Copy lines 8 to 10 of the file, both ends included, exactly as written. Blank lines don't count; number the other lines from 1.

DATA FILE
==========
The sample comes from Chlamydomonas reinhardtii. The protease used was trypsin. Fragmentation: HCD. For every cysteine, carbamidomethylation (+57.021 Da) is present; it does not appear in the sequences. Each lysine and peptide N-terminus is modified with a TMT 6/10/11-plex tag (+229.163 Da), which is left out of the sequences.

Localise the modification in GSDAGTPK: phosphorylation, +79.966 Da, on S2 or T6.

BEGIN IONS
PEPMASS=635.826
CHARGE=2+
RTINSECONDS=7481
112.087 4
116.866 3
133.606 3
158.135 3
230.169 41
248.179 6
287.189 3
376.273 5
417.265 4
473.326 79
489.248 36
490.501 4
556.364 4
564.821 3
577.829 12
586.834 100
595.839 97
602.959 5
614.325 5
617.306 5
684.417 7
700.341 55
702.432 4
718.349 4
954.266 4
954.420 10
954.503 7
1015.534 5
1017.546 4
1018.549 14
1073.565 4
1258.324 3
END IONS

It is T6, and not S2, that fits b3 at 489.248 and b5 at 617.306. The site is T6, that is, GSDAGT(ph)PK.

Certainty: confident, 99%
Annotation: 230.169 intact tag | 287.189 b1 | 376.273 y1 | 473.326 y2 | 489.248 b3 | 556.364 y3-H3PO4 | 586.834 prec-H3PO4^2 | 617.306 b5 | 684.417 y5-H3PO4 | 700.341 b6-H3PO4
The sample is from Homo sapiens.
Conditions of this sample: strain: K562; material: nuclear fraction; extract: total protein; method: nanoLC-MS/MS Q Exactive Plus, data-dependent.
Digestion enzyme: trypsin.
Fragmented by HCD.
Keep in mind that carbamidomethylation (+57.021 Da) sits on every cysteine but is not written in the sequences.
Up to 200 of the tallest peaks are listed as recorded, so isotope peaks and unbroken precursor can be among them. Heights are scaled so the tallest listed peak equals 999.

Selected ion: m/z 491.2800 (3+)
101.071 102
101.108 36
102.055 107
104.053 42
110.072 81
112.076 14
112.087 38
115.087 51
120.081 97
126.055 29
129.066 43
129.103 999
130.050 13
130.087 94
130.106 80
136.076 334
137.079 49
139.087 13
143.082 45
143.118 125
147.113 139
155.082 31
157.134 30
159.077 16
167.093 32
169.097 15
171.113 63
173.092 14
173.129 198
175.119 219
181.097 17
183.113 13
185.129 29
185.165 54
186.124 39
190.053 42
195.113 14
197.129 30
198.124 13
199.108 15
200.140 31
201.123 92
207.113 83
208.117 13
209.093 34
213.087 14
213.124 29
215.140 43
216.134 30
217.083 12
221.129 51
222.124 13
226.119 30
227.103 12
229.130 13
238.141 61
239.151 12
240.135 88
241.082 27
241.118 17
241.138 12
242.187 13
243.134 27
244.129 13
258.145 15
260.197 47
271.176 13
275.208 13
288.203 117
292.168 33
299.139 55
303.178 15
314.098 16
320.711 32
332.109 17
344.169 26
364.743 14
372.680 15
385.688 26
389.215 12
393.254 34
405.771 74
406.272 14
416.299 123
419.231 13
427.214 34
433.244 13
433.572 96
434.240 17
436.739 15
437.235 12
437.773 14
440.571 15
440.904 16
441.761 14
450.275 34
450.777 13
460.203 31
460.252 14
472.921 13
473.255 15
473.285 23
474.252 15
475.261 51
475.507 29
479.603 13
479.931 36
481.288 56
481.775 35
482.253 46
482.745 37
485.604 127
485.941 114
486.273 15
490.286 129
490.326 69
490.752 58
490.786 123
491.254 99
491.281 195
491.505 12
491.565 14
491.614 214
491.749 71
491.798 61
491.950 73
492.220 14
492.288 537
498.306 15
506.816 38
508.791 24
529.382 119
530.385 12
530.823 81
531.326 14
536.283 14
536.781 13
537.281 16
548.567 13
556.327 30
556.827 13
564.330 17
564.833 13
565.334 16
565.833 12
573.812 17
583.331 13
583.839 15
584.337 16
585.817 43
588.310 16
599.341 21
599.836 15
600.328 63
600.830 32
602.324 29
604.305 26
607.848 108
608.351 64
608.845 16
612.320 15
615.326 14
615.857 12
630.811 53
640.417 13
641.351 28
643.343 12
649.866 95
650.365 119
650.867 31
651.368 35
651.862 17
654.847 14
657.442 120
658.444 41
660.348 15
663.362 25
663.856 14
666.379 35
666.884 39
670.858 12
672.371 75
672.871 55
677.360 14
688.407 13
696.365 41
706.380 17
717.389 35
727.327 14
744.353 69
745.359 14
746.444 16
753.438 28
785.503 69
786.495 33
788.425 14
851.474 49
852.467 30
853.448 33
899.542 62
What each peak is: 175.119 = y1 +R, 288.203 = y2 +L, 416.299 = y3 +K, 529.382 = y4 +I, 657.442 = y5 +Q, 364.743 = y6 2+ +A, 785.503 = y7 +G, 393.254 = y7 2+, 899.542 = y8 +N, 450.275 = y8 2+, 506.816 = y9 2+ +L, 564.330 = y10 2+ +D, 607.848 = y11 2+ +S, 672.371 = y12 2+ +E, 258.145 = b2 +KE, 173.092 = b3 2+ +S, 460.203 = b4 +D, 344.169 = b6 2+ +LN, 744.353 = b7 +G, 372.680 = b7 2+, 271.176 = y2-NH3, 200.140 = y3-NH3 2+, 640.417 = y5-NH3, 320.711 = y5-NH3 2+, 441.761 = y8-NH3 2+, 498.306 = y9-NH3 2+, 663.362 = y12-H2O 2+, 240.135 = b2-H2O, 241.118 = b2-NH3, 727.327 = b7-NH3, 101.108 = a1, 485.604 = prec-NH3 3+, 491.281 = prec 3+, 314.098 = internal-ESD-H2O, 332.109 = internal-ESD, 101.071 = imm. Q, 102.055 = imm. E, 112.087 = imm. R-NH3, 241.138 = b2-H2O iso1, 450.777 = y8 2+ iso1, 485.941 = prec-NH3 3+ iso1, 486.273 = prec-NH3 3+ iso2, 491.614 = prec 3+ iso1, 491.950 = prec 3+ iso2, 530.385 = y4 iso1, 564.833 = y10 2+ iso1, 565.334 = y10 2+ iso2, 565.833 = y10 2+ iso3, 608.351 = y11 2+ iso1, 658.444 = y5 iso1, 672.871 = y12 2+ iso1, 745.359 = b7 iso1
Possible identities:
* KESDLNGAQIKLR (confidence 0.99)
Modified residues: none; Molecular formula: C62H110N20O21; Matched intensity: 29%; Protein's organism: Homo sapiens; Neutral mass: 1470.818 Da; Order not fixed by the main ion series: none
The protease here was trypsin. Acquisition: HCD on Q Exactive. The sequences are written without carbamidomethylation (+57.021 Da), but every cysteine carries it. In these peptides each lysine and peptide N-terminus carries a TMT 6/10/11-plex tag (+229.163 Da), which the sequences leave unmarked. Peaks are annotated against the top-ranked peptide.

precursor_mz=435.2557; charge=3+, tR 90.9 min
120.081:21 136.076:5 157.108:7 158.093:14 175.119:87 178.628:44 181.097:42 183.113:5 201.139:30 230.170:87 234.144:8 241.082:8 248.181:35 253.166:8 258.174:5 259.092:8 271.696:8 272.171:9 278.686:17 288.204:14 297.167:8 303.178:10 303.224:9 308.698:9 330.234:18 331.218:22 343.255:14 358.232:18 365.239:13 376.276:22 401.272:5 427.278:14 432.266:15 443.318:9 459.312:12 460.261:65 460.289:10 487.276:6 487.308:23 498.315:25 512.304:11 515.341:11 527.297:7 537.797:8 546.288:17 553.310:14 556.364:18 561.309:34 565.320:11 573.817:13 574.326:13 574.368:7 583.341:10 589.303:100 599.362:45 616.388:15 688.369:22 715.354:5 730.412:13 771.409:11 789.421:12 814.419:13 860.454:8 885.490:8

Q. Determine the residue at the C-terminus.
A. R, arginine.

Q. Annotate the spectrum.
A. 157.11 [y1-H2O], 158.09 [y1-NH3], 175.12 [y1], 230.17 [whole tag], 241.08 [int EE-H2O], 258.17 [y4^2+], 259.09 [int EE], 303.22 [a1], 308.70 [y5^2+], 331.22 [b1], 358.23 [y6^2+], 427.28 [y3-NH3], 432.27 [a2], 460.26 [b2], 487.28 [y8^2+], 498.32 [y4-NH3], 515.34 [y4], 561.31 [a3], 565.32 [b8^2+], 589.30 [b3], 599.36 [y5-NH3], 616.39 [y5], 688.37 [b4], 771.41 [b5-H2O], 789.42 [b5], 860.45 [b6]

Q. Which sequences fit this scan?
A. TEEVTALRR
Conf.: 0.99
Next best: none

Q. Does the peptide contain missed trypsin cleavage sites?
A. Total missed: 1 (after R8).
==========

116.866 3
133.606 3
158.135 3